The diskette liner of the present invention is made of a nonwoven fabric which is able to collect debris and contaminants without causing damage to the magnetic recording disk surface. The nonwoven fabric web used for the liners is a loose matrix of fibers which have been entangled using air laying, hydroentanglement, carding or some similar method known to the art.
The fibers may be rayon, polyester, nylon, acrylic, polypropylene, cotton, wool, a composite fiber or a combination thereof. A composite fiber is a fiber composed of two or more polymers. A bicomponent fiber is a preferred type of composite fiber. A bicomponent fiber, as defined here, has two polymers in a sheath-core type of configuration. Preferably the core is a higher molecular weight polymer which provides strength, while the sheath is of a lower molecular weight polymer for enhanced thermal bonding. Use of some combination of fibers is preferred. The preferred combination is a mix of rayon, polyester, and bicomponent fibers. However, a wide variety of fiber combinations may be used as long as they may be adequately bonded by thermal compression. The fiber length preferably ranges from 1.0 to 2.0 inches (2.5-5.1 cm), however, fibers of various lengths may be used. The loose matrix of fibers is thermally compression bonded in a closed cell pattern, e.g. a network of squares, hexagons, triangles, etc. Preferably 20 to 50%, more preferably 30 to 45%, of the fabric area is thermally bonded. A square pattern with from about 5 to about 30 lines of thermal bonding per inch (1.9-12 lines/cm), preferably approximately 10-20 lines per inch (3.9-7.8 lines/cm), may be used. Use of a closed cell bonding pattern increases the likelihood that every fiber is thermally bonded in at least one spot. In the preferred embodiments, where the number of thermal bond lines is relatively high compared to the fiber length, each fiber is probably bonded at more than one location. The existence of bonding at various locations on a fiber is believed to contribute to debris reduction.
Thermal compression bonding is often achieved by transporting the entangled fibers through an embossing calendar. The calendar is generally composed of two rollers at least one of which is has a raised pattern on it. The entangled fibers are pressed between the rollers at an elevated temperature sufficient to cause the fibers to partially melt and adhere to each other. The web becomes bonded together in the pattern which was on the roller. For this invention the pattern on the roller must be a closed cell pattern.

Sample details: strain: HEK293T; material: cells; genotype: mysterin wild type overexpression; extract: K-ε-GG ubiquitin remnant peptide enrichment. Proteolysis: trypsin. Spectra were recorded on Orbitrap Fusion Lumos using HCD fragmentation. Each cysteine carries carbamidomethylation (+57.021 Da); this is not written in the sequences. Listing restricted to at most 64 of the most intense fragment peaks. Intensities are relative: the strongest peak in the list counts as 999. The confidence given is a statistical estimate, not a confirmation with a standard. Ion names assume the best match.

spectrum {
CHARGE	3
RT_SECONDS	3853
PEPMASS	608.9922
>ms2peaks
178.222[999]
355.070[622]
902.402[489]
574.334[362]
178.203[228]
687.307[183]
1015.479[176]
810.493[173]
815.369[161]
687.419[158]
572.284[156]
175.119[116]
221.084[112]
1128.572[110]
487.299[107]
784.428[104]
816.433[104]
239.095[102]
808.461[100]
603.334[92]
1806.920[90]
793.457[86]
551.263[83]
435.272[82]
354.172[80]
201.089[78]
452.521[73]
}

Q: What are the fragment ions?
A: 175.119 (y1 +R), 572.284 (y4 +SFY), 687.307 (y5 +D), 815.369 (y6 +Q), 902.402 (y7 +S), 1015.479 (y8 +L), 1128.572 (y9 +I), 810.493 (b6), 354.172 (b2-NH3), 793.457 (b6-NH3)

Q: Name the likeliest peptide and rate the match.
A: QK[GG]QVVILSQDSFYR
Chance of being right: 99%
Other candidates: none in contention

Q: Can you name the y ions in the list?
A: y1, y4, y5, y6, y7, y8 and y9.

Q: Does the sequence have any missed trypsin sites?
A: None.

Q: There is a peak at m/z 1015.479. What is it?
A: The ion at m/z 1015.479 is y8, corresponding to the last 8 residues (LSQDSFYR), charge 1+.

A closed cell thermal bond pattern alone, however, does not always provide acceptable liner properties. This may be due to such factors as imperfect thermal bonding or fibers which become loose during production of the liner and the diskette. Debris reduction is, thus, further enhanced by inclusion of a binder. Only surprisingly small amounts of binder are required to improve the properties of a closed cell thermally bonded fabric. Use of the closed cell pattern in combination with small amounts of resin binder gives a liner which shows improved processibility, lower stringer counts, and at least comparable debris generation as compared to commercially available liner products. Specifically, the inventive liner generates from 60 to 90% less debris during processing and shows 32% fewer stringers in the read/write access window than a common commercially used liner. Because very little binder is needed to improve liner properties, the liner of the present invention does not experience the significantly increased flexural rigidity noted in Howey and Takemae. According to the present invention the amount of binder used is no more than 1%, and preferably is from 0.5 to 0.8%, by weight of fiber.
The binder is applied after the thermally bonded nonwoven web is cooled. The binder solution may be applied by dipping, spraying, foaming, use of a coater or any similar method. One method that may be used is passing the thermally bonded web between two rollers one of which is partially immersed in the binder solution. The binder solution is transported to the nonwoven web by contact with the partially immersed roller. The other roller exerts pressure on the fabric so that the binder is dispersed throughout the fabric. No preferential distribution of the binder at the fabric junction points or in the portions of the liner which are not thermally bonded is observed. The web is then dried.
While the binder material may be a variety of polymers such as butadiene rubbers, polyvinyl chloride, polyvinyl alcohols, polyvinyl acetates, etc. Acrylic resins are preferred. Suitable acrylic resins preferably have a glass transition temperature under 0° C. A preferred commercially available source for the acrylic resin is the Rohm and Haas E-1845 acrylic polymer emulsion.
The following fibers were blended by weight as follows:
80% Courtaids Rayon Type 10668 (1.5 d×1 9/16")
20% Hoechst Celanese composite fiber Type K54 (2.0 d×1.5")
The blended fibers were fed into conventional fiber opening and blending equipment manufactured by Hergeth-Hollingsworth. The fibers were carded and laid by a Hergeth-Hollingsworth Random Card to a fiber mass of approximately 35 g/m2. The fibers were processed through a two roll vertical stack B. F. Perkins thermal bonding calendar. The top calendar roll had a closed cell rectangular bond pattern. The bottom roll was smooth. Heated oil was circulated through the calendar to provide a surface temperature of about 280° F. Pressure was applied to the web through the calendar rolls.
The thermally bonded web was processed through a two roll rotogravure station where a synthetic latex binder was applied. The following latexes were used: Rohm & Haas E-1847, E-2559, and NW-1715 (all are acrylic latexes), National Starch E-646 (ethylene vinyl acetate latex), and B. F. Goodrich 26120 (acrylic latex) and 1800×73 (styrene butadiene rubber latex). Each latex was diluted with water to 1% solids by weight. The amount of total solution applied was controlled by the choice of the engraved pattern on the gravure roll and by the pressure applied by two rollers through which the nonwoven web was passed. The web was dried and the resin was cured by processing through a hot air impingement oven.